MDMA in Therapy: Exploring its Origins, Controversies, and Future
In 1976, pioneering chemist Alexander Shulgin rediscovered 3,4-methylenedioxymethamphetamine (MDMA), a drug that belongs to the class of “entactogens” that are known for producing a sense of empathy, openness, social bonding, and emotional well-being in users. The word "entactogen" derives from the Greek words "en" (within) and "tactus" (touch), suggesting a sense of inner touch or contact.
While entactogens share some similarities with classic psychedelics, they are distinct in their effects on emotional processing and social behavior.
Shulgin felt that MDMA had therapeutic promise and later introduced it to psychologist Dr. Leo Zeff, who used it in his psychotherapy practice and described it as a powerful tool for promoting empathy and emotional healing. Zeff reportedly went on to train 4,000 therapists on how to incorporate the use of MDMA into their therapy practice.
During this time, some therapists found that MDMA helped patients to open up emotionally and to connect more deeply with others. Many patients reported that the experience of taking MDMA in a therapeutic context was profound and transformative.
However, it's important to note that research into the therapeutic uses of MDMA was limited during this time, and there were also reports of recreational use and abuse of the substance. Shulgin himself was not particularly interested in the recreational use of drugs. He believed that they should be used with great care and respect for the profound changes they can bring about, and that they could be invaluable tools for scientific research.
The use of MDMA in therapy became controversial and eventually led to the substance being classified as a Schedule I drug in the United States in 1985. In recent years, there has been renewed interest in studying the therapeutic uses of MDMA, particularly in the treatment of post-traumatic stress disorder (PTSD), and early research has shown promising results.
MDMA-assisted Psychotherapy for PTSD
The Multidisciplinary Association for Psychedelic Studies (MAPS), a non-profit research and educational organization, has been conducting clinical trials investigating MDMA-assisted psychotherapy for the treatment of PTSD in the United States, Europe, and other parts of the world.
Early results have shown promise in reducing symptoms of PTSD, and the therapy has been granted "Breakthrough Therapy" designation by the US Food and Drug Administration (FDA), indicating that it may provide significant advantages over existing treatments for the condition.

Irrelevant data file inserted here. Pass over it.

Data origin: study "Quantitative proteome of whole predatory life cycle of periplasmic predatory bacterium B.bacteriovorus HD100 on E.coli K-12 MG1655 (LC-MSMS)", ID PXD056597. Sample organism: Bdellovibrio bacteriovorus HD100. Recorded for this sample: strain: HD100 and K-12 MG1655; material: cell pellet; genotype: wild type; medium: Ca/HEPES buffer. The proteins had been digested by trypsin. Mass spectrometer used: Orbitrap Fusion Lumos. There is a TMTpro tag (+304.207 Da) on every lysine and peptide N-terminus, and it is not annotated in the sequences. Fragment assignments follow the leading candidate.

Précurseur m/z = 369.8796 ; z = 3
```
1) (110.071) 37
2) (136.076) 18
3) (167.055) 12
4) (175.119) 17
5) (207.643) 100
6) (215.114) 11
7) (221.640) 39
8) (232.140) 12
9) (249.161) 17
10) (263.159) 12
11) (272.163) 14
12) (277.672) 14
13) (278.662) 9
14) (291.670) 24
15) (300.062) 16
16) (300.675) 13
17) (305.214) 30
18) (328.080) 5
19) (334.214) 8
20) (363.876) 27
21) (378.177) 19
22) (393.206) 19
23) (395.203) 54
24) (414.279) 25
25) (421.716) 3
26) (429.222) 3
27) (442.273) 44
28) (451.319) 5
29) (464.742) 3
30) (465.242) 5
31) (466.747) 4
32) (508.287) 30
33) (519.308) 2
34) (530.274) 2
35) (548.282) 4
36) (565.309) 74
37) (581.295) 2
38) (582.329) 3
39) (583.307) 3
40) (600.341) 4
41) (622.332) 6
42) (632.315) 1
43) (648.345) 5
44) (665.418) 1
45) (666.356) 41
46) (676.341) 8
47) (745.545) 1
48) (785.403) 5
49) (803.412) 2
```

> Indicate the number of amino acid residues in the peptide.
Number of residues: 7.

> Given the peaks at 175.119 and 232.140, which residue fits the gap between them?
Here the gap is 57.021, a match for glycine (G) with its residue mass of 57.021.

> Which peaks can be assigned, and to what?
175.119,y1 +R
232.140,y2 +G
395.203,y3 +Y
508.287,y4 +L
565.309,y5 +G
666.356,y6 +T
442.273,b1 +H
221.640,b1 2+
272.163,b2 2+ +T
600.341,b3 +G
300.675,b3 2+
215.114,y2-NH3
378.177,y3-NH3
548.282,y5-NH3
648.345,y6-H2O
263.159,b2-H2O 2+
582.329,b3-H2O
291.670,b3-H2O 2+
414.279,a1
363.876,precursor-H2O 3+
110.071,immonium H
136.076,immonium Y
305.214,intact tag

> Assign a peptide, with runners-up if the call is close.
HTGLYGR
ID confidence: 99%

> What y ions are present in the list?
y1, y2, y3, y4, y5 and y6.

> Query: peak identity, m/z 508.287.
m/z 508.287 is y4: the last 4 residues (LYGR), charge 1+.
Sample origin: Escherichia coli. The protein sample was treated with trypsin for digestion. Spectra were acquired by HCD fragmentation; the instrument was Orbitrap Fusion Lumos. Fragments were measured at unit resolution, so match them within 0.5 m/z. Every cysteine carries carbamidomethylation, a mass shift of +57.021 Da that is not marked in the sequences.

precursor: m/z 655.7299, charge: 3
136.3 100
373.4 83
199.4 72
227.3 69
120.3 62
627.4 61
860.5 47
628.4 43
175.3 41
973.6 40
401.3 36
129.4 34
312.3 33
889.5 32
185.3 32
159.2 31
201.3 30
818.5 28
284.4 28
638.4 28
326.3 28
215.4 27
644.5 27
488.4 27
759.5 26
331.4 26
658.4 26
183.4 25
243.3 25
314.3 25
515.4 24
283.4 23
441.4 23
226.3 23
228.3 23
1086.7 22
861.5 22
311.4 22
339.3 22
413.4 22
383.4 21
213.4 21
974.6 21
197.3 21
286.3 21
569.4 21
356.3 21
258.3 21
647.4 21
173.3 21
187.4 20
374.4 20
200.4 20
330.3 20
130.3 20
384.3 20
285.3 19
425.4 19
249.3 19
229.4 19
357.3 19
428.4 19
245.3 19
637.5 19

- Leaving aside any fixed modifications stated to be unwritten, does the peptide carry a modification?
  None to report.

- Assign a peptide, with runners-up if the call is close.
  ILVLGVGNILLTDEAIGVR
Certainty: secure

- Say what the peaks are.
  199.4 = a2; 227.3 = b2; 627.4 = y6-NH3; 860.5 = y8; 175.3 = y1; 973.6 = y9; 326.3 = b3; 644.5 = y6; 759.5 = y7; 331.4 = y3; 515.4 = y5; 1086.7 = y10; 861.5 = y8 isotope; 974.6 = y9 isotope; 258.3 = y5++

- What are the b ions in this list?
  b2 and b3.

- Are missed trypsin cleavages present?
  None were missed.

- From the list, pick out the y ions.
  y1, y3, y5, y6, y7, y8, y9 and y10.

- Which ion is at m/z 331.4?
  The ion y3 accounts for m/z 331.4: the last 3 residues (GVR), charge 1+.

For example, a 2019 analysis of six randomized, double-blind, controlled clinical trials, in which PTSD patients received active doses of MDMA or placebo during two or three 8-hour manualized psychotherapy sessions spaced a month apart, found that 54.2% of those that received MDMA no longer met PTSD diagnostic criteria at the end of treatment, compared to 22.6% that received placebo.
Recently, MAPS announced that its second Phase 3 trial of MDMA-assisted therapy for PTSD confirmed prior positive results. If further research confirms the safety and efficacy of the therapy, it could become a legal medicine for the treatment of PTSD in the United States and elsewhere, following on from Australia’s legalization of MDMA-assisted psychotherapy in 2023.
It is important to emphasize the key role of psychotherapy in MDMA-assisted psychotherapy. MDMA-assisted psychotherapy involves a trained therapist who helps the patient work through their emotions and experiences while under the influence of MDMA. MDMA itself is not a cure for mental illness but rather a tool that, when used in conjunction with psychotherapy, can facilitate the therapeutic process.
Researchers believe that MDMA-assisted psychotherapy could be a particularly valuable treatment option for war veterans and first responders suffering from PTSD who have a higher risk of suicide compared to the general US population.
Psychedelics for End-of-life Anxiety
Some studies have suggested that psychedelics, particularly psilocybin and LSD, may be helpful in reducing anxiety in people with life-threatening illnesses, including end-of-life anxiety.
In 2014, Gasser et al. conducted a double-blind, randomized, active placebo-controlled study to investigate the effects of LSD in patients with anxiety associated with life-threatening diseases. In this trial, two 200 microgram doses of LSD combined with psychotherapy produced significant reductions in anxiety in nine participants. Reductions in anxiety were sustained for at least 12 months.
However, the study had several limitations, including small sample size and imperfect blinding, that could have impacted the accuracy and generalizability of the results. Imperfect blinding in clinical trials refers to situations where the blinding process, which is intended to prevent the study participants and/or the researchers from knowing which intervention the participants received, is not entirely effective.